Although the Swiss Precious Metals Control Act of 1880 defined standards for gold and silver watch cases, the British Merchandise Marks Act of 1887 caused several changes in Swiss hallmarking, in particular the two Swiss standards for silver were not accepted in Britain, and the British also inadvertently caused the Swiss to create their own national brand or trade mark "Swiss made". In the 1920s a system of responsibility marks for precious metal watch cases was introduced.
This is discussed in the section about Poinçons de Maître.
This led to some confusion during the Brexit referendum about what was meant by control of/at the borders.
The Swiss symbol for 18 carat gold was the head of Helvetia, the female national personification of Switzerland, which is also called the Confederation Helvetica (CH) or Swiss Confederation.
This was not permitted for British made watches, the bow and the dome had to be made of the same material as the rest of the case.
The female figure of Helvetia appeared during the construction of a Swiss national identity in the 19th century and Helvetia appeared on coins and stamps after the foundation of the federal state of Switzerland in 1848.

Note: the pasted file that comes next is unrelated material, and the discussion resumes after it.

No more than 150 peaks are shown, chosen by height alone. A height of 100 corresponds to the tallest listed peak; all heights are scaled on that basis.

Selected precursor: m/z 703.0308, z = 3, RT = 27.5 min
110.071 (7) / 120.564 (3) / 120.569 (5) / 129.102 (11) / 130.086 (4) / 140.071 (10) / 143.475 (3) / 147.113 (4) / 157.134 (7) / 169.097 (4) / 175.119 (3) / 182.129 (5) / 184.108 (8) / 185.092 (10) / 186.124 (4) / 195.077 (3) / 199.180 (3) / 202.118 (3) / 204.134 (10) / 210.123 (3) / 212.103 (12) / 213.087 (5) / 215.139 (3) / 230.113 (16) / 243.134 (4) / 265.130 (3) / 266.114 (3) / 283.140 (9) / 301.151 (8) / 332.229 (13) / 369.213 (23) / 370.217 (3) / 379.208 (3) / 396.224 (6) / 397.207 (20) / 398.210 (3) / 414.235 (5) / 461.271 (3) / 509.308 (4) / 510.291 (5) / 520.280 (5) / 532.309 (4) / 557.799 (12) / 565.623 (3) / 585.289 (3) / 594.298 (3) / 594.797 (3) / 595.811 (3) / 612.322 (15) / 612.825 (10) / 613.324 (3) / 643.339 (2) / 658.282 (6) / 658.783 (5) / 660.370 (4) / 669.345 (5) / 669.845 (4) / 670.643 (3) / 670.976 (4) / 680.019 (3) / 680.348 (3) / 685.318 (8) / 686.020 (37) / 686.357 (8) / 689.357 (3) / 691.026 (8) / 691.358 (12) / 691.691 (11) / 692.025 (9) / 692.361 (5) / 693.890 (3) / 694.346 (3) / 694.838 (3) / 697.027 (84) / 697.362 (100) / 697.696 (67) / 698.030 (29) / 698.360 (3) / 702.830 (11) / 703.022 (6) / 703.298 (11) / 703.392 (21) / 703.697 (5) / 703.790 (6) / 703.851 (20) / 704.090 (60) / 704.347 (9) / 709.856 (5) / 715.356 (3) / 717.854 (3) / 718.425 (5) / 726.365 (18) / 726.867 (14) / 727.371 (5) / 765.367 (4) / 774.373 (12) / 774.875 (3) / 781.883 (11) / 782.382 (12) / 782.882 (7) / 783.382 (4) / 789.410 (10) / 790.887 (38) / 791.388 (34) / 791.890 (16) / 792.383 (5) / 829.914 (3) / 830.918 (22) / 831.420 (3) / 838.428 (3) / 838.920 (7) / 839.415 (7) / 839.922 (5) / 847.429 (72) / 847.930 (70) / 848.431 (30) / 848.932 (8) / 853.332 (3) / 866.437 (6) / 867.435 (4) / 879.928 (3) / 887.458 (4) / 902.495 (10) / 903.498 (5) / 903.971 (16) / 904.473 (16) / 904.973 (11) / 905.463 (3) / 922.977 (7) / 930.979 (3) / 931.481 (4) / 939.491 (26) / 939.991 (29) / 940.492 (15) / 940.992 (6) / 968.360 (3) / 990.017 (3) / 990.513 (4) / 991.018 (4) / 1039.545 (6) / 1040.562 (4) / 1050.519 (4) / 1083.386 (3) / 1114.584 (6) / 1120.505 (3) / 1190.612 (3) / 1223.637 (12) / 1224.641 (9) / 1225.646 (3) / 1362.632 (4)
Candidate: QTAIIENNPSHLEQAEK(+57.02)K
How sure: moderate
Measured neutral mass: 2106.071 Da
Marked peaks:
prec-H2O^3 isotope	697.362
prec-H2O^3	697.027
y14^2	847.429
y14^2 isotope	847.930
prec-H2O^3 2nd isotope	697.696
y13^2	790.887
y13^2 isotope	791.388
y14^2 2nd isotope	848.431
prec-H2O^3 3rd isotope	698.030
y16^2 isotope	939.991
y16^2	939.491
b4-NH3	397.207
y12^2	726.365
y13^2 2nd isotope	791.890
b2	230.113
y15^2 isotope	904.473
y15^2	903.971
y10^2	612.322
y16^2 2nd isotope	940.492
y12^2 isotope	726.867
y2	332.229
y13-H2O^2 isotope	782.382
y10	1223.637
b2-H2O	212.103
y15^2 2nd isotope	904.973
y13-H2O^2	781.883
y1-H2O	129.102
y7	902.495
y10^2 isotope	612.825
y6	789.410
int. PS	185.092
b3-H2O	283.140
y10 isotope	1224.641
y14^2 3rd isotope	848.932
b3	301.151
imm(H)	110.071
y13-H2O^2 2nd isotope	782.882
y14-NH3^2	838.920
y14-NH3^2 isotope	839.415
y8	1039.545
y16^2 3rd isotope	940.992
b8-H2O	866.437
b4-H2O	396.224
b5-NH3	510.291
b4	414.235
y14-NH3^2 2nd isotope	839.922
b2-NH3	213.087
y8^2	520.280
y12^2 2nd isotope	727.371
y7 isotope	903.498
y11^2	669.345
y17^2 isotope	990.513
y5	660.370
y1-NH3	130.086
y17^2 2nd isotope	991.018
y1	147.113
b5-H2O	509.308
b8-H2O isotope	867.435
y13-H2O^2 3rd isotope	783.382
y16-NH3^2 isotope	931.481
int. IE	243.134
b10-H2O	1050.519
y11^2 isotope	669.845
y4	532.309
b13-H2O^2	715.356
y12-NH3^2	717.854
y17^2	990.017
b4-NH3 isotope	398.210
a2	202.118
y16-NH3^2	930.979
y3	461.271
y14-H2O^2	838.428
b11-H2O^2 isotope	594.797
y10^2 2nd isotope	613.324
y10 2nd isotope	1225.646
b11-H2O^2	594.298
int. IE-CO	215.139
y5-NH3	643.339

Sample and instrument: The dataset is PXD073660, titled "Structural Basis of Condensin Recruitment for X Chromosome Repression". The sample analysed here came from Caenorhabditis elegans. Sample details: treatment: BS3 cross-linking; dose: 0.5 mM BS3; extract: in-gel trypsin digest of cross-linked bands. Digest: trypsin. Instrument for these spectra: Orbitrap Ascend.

To begin with the standards and marking were controlled by the local Guilds.
Markham's "Handbook to Foreign Hallmarks" says that an Assay Office was established in Geneva on 22 September 1815, and one in Neuchâtel in 1839.
These assay offices were established by law, superseding the medieval Guild system of regulation.
These hallmarks were used for plate, vessels and candlesticks etc.9846 Swiss Federal Cross and watch terms: Brevet Dem., Mod. Standards for precious metals in Switzerland originated in Geneva in the 15th century, the first recorded regulation concerning the fineness and marking of silver was enacted by Bishop John of Brogny in the year 1424.